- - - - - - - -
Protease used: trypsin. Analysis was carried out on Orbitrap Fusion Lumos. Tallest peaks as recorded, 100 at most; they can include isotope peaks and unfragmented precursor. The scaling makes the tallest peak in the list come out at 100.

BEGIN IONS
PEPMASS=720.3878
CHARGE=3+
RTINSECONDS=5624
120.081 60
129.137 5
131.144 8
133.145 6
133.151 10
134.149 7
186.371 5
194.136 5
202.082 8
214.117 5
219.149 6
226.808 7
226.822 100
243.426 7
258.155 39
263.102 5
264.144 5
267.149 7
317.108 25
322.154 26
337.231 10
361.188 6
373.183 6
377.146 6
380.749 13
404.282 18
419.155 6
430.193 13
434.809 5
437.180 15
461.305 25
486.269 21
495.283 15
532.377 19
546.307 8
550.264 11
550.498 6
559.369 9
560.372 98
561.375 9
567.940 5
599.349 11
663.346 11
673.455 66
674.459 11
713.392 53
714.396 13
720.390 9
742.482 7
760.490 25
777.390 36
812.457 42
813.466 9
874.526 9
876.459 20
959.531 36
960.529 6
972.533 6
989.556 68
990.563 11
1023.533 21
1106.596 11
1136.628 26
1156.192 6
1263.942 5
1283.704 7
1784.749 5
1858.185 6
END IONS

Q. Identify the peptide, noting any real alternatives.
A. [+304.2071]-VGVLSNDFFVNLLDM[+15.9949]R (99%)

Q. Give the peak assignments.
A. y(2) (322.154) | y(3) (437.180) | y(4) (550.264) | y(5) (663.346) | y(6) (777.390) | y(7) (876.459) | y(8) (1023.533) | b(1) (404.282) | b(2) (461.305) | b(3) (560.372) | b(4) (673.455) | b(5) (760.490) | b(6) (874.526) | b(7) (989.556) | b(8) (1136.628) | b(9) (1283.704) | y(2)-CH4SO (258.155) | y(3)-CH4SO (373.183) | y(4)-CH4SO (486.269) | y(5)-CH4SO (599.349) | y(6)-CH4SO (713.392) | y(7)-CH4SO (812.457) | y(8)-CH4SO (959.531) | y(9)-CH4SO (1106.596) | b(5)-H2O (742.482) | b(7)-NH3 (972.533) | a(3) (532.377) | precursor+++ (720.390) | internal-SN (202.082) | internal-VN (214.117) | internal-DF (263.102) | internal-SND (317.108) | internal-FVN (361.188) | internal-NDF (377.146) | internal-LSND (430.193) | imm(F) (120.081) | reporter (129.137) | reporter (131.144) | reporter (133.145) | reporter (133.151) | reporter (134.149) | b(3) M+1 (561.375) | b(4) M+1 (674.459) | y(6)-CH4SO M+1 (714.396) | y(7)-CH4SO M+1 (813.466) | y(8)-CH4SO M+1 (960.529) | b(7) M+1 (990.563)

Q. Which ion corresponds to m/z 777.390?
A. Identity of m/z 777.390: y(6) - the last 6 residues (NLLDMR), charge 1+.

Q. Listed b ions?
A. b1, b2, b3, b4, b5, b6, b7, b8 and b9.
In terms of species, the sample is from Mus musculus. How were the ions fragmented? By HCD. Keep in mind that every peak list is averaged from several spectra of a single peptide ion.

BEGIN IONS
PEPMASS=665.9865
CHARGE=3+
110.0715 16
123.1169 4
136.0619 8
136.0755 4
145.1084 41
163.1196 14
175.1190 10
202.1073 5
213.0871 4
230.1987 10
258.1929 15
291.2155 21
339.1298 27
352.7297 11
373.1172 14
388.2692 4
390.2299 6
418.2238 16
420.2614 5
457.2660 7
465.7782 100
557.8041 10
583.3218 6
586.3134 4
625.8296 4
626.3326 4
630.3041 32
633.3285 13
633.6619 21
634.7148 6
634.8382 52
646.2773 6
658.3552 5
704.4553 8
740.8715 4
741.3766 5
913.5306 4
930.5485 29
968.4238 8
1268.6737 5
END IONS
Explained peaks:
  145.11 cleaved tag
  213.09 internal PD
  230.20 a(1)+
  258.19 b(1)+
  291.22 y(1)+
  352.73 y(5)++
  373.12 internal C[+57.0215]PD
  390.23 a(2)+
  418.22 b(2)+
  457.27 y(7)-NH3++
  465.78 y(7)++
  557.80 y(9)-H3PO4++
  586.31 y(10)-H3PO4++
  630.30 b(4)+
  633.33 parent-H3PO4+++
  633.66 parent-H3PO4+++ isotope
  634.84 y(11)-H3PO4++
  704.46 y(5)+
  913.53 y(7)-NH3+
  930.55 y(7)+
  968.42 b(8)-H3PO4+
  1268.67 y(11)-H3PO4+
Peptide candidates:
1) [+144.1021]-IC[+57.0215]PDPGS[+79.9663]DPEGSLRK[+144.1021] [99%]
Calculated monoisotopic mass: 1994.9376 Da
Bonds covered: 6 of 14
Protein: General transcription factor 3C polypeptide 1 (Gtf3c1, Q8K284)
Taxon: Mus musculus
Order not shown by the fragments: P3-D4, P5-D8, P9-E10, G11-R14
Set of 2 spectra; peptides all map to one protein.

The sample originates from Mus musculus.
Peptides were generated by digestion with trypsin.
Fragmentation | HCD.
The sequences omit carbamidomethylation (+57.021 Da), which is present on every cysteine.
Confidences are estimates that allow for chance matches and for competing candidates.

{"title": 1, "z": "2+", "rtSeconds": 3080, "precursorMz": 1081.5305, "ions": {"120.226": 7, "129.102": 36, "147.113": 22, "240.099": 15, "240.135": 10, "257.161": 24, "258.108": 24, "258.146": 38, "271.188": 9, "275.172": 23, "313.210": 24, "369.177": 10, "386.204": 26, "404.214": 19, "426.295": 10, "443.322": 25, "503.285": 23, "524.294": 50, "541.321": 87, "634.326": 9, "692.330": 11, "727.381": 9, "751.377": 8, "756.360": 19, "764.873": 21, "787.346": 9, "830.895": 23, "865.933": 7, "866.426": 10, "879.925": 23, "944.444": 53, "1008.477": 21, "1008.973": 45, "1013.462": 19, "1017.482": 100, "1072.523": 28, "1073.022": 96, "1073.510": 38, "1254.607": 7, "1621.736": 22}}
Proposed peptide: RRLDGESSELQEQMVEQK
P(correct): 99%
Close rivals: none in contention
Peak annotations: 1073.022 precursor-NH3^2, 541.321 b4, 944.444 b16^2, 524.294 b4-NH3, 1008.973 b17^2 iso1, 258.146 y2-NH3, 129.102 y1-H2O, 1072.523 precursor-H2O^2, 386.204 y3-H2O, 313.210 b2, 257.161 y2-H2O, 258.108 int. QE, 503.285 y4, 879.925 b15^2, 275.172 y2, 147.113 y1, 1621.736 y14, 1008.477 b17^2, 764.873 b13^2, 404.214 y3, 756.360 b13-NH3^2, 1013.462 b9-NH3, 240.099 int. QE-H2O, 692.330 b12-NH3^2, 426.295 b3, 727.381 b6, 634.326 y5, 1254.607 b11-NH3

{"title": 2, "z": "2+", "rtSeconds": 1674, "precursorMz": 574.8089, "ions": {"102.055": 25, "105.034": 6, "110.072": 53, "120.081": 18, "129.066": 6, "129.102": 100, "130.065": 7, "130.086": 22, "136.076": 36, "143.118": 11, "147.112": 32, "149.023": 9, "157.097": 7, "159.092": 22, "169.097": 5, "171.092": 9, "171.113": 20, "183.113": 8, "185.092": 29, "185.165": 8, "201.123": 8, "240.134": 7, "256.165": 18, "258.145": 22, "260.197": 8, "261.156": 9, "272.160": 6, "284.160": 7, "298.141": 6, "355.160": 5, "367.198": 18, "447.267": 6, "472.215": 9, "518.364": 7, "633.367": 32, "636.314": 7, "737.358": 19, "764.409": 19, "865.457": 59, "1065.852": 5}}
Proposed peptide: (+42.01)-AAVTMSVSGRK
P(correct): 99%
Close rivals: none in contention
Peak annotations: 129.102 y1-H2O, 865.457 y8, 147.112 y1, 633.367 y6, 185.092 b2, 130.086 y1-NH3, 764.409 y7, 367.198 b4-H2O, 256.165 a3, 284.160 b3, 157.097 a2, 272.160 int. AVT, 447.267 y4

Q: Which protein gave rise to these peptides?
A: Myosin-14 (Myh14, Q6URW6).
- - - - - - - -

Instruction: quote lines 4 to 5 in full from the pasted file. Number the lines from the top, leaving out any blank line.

CHARGE=3+
RTINSECONDS=5624